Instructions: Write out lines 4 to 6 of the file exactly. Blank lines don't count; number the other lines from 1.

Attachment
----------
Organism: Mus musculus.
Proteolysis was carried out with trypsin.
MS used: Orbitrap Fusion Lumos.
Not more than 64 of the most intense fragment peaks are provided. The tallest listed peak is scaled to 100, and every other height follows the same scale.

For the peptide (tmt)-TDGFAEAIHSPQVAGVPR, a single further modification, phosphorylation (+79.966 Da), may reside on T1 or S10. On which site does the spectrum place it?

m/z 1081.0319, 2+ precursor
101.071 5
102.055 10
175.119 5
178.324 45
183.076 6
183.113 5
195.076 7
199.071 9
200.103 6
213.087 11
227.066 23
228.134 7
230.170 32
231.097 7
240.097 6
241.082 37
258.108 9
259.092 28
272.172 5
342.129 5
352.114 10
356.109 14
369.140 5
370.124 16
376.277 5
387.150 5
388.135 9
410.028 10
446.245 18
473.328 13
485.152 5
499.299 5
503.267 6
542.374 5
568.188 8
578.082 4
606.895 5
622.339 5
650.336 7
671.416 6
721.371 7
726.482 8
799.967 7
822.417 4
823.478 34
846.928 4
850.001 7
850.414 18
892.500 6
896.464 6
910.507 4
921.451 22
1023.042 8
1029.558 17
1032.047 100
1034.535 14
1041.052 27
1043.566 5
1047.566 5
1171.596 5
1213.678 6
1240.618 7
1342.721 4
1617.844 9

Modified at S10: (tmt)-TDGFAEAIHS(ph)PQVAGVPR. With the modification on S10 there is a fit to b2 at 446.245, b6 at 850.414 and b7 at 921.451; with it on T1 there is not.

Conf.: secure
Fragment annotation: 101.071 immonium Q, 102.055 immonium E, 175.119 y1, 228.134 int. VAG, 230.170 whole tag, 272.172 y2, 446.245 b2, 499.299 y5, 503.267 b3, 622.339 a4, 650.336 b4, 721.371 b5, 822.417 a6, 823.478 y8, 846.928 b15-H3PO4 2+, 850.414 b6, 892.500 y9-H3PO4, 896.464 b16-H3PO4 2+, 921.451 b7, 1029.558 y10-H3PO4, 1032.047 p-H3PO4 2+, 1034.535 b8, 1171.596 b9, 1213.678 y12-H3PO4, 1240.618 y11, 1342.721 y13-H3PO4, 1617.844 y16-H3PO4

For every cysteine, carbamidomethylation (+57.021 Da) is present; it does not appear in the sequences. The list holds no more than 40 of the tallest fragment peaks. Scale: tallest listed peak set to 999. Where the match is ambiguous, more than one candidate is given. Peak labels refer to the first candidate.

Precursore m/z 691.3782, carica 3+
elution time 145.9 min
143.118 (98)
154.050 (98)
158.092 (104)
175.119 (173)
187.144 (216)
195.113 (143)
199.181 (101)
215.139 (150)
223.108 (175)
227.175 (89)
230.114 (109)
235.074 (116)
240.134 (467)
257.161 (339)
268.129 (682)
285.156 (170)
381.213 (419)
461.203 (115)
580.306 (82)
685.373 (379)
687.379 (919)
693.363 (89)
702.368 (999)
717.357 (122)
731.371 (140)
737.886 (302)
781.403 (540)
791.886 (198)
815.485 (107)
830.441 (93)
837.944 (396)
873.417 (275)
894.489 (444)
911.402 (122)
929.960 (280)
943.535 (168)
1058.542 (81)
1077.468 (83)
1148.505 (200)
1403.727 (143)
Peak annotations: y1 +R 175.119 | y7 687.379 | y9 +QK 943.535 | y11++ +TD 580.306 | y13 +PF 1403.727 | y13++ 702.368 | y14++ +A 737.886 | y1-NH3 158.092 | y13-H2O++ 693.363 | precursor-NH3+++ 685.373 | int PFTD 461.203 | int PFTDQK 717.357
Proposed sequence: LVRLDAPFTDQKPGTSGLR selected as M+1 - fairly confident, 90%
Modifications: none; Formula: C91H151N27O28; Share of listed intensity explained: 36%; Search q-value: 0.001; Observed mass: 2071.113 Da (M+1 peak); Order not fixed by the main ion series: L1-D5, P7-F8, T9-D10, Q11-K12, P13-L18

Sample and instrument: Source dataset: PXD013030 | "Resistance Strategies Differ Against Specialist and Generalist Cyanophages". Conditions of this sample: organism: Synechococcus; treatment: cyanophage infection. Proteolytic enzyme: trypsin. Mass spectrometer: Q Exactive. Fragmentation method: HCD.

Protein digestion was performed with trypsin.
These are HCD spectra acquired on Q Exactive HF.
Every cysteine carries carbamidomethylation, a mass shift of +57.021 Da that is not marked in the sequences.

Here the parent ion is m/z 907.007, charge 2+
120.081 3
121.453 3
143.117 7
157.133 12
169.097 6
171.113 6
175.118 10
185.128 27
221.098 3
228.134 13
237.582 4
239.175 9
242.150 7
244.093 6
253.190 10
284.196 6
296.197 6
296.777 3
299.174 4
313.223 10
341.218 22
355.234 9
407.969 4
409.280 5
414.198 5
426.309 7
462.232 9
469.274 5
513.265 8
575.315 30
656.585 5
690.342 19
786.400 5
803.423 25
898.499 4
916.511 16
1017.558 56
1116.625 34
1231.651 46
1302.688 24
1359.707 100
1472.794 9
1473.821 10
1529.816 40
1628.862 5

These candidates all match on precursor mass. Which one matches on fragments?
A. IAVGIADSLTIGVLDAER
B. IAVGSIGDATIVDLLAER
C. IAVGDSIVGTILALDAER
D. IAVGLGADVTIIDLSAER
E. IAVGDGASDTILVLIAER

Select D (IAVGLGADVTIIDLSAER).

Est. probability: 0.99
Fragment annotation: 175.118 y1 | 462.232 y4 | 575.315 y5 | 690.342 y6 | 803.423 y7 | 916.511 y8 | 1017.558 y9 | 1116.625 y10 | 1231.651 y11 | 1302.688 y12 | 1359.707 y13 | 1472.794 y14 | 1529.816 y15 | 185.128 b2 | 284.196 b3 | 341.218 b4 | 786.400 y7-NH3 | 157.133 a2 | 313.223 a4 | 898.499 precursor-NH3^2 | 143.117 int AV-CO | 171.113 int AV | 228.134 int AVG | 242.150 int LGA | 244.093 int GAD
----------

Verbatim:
Not more than 64 of the most intense fragment peaks are provided. The tallest listed peak is scaled to 100, and every other height follows the same scale.

For the peptide (tmt)-TDGFAEAIHSPQVAGVPR, a single further modification, phosphorylation (+79.966 Da), may reside on T1 or S10. On which site does the spectrum place it?

m/z 1081.0319, 2+ precursor